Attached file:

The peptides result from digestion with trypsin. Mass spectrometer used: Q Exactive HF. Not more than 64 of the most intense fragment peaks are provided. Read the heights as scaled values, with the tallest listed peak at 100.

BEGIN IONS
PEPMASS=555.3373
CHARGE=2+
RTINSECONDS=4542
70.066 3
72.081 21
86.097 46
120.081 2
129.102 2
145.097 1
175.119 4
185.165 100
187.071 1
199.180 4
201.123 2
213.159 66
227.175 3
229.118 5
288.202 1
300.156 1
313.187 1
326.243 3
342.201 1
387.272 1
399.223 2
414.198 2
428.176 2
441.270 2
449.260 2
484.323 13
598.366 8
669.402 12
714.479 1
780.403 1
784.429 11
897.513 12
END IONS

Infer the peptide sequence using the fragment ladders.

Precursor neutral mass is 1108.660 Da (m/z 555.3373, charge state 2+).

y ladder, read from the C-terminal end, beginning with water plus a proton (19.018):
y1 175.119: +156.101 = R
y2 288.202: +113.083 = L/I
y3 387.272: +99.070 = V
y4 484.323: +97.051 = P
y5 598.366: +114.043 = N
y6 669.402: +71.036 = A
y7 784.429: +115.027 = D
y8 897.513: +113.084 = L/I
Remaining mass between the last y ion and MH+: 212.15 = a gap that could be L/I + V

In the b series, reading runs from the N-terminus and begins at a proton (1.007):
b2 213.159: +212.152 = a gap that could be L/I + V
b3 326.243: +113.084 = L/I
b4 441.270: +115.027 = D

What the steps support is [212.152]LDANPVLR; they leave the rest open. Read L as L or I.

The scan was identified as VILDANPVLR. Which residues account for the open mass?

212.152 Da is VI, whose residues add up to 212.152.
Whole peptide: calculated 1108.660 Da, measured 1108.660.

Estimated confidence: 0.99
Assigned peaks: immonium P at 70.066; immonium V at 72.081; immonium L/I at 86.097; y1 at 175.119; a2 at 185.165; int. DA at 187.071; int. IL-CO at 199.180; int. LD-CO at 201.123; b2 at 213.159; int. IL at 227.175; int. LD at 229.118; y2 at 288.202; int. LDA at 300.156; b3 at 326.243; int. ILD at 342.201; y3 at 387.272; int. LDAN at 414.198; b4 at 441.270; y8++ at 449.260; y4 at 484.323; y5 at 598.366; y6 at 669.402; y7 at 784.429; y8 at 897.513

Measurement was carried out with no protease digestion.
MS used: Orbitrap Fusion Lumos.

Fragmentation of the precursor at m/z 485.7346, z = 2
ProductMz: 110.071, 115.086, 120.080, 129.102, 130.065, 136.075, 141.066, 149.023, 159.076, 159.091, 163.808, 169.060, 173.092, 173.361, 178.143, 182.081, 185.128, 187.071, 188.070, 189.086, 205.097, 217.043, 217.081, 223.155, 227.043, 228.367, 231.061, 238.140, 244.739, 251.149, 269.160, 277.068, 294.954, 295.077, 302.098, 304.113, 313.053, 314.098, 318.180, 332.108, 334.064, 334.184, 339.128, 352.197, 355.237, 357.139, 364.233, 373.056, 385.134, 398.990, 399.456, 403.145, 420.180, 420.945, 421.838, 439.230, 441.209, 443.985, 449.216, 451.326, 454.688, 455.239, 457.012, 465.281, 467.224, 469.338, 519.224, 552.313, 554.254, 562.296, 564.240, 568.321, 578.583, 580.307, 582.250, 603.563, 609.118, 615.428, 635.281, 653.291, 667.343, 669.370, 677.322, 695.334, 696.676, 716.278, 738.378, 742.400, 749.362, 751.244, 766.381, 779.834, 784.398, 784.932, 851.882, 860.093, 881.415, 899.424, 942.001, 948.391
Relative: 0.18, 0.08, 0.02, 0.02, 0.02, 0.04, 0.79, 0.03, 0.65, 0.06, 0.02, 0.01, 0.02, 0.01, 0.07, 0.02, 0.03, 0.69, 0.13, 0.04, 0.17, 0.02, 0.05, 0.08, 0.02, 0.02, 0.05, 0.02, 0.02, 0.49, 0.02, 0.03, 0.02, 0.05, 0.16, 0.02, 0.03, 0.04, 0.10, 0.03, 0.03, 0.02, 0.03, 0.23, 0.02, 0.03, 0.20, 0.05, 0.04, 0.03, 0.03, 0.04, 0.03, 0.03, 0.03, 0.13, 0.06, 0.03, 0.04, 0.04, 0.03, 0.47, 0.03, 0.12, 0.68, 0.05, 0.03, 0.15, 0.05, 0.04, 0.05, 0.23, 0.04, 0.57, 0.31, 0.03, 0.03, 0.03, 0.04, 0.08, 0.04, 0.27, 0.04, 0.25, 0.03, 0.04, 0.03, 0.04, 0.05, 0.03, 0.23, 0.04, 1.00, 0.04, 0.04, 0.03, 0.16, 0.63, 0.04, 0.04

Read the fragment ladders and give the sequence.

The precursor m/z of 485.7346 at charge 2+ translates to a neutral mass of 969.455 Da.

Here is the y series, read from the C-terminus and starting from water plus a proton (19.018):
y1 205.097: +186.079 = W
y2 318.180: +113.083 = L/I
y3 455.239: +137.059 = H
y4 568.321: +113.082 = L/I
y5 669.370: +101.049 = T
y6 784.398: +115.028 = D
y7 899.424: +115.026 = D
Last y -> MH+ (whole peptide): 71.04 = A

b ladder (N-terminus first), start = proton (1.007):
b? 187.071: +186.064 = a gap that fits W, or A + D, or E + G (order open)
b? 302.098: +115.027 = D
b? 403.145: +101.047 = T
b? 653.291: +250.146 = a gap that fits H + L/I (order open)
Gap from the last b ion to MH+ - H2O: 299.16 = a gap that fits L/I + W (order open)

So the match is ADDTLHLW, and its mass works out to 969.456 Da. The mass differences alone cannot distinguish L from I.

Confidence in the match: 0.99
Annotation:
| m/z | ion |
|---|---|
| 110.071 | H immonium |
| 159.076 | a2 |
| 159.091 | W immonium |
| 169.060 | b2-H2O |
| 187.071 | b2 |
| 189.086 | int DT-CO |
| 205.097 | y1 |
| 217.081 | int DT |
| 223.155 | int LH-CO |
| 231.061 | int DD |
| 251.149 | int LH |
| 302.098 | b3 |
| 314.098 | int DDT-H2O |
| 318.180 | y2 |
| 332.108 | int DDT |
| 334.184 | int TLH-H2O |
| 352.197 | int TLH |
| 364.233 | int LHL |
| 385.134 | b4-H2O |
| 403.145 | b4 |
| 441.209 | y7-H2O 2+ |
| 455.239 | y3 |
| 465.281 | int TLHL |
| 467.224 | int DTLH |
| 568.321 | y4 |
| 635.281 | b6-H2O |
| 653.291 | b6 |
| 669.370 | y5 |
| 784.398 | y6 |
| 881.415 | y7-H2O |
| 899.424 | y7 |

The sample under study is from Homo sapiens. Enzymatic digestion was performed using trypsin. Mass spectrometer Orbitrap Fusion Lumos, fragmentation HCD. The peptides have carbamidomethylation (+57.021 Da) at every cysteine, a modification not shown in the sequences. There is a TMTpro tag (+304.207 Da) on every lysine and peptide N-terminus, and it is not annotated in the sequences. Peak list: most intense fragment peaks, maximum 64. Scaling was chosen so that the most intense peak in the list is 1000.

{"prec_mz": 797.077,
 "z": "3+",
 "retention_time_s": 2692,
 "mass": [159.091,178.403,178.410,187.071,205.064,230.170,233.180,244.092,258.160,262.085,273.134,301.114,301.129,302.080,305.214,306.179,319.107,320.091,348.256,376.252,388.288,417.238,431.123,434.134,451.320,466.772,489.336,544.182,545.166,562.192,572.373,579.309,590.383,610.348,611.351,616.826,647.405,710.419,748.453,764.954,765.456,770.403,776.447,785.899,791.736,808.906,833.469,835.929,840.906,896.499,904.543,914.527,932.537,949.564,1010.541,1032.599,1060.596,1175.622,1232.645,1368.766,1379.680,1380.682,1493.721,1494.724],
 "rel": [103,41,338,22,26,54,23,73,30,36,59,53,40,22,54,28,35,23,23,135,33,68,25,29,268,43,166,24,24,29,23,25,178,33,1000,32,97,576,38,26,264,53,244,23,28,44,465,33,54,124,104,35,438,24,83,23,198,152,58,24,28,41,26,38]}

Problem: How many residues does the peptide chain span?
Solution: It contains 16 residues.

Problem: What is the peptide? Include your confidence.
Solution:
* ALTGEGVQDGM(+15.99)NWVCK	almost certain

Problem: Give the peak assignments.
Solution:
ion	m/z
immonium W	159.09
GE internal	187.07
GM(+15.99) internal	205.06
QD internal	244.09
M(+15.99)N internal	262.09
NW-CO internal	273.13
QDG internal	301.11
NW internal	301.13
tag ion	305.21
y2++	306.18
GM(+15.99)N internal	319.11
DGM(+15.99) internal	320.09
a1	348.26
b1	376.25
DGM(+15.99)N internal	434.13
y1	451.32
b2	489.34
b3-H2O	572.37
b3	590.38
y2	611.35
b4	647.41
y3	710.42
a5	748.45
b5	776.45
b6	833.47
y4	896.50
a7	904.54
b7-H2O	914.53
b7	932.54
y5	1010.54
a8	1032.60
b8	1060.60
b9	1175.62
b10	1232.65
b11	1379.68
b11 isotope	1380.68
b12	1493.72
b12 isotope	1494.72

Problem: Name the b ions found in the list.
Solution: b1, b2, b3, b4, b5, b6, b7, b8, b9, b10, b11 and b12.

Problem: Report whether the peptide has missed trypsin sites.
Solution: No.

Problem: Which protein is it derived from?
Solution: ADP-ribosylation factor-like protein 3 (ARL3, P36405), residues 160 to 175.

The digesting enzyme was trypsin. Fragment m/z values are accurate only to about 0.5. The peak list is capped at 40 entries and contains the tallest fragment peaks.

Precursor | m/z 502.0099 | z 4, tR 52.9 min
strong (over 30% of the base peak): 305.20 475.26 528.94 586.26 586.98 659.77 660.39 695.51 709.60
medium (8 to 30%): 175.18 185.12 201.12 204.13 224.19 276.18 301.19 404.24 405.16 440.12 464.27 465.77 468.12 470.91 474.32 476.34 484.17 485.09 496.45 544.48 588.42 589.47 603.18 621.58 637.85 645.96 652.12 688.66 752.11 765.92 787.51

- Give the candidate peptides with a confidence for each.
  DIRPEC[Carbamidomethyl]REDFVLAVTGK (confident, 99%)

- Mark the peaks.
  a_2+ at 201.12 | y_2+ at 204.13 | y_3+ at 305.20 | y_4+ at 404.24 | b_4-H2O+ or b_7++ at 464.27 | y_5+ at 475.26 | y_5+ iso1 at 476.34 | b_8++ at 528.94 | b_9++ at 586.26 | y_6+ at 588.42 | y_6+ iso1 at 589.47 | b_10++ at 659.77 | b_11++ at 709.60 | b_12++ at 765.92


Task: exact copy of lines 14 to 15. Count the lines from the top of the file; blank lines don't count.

187.071 1
199.180 4